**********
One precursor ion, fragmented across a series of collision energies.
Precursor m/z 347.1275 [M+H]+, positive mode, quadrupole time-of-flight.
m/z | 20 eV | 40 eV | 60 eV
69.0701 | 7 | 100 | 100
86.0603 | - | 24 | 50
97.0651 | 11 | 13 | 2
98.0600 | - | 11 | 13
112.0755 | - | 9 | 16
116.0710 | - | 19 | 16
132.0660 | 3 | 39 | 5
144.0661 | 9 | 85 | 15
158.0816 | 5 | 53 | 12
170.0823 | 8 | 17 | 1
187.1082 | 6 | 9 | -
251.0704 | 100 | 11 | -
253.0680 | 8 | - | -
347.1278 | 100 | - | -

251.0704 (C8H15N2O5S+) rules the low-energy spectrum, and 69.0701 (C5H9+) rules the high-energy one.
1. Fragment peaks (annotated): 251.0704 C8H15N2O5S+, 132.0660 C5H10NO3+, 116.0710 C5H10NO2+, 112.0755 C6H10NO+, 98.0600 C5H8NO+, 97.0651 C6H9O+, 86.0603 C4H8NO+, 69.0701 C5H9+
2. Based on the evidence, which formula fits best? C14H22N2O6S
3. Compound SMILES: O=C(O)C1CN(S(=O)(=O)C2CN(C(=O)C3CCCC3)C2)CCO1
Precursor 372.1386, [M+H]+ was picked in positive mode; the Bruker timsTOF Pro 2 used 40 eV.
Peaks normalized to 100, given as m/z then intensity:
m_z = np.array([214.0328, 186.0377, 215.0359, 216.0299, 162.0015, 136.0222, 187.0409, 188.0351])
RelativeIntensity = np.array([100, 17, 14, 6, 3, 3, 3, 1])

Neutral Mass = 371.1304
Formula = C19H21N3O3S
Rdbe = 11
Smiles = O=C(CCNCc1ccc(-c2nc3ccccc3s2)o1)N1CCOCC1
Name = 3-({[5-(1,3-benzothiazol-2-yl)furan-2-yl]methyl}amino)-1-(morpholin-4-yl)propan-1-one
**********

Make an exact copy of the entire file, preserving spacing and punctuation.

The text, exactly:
One precursor ion, fragmented across a series of collision energies.
Precursor m/z 347.1275 [M+H]+, positive mode, quadrupole time-of-flight.
m/z | 20 eV | 40 eV | 60 eV
69.0701 | 7 | 100 | 100
86.0603 | - | 24 | 50
97.0651 | 11 | 13 | 2
98.0600 | - | 11 | 13
112.0755 | - | 9 | 16
116.0710 | - | 19 | 16
132.0660 | 3 | 39 | 5
144.0661 | 9 | 85 | 15
158.0816 | 5 | 53 | 12
170.0823 | 8 | 17 | 1
187.1082 | 6 | 9 | -
251.0704 | 100 | 11 | -
253.0680 | 8 | - | -
347.1278 | 100 | - | -

251.0704 (C8H15N2O5S+) rules the low-energy spectrum, and 69.0701 (C5H9+) rules the high-energy one.
1. Fragment peaks (annotated): 251.0704 C8H15N2O5S+, 132.0660 C5H10NO3+, 116.0710 C5H10NO2+, 112.0755 C6H10NO+, 98.0600 C5H8NO+, 97.0651 C6H9O+, 86.0603 C4H8NO+, 69.0701 C5H9+
2. Based on the evidence, which formula fits best? C14H22N2O6S
3. Compound SMILES: O=C(O)C1CN(S(=O)(=O)C2CN(C(=O)C3CCCC3)C2)CCO1
Precursor 372.1386, [M+H]+ was picked in positive mode; the Bruker timsTOF Pro 2 used 40 eV.
Peaks normalized to 100, given as m/z then intensity:
m_z = np.array([214.0328, 186.0377, 215.0359, 216.0299, 162.0015, 136.0222, 187.0409, 188.0351])
RelativeIntensity = np.array([100, 17, 14, 6, 3, 3, 3, 1])

Neutral Mass = 371.1304
Formula = C19H21N3O3S
Rdbe = 11
Smiles = O=C(CCNCc1ccc(-c2nc3ccccc3s2)o1)N1CCOCC1
Name = 3-({[5-(1,3-benzothiazol-2-yl)furan-2-yl]methyl}amino)-1-(morpholin-4-yl)propan-1-one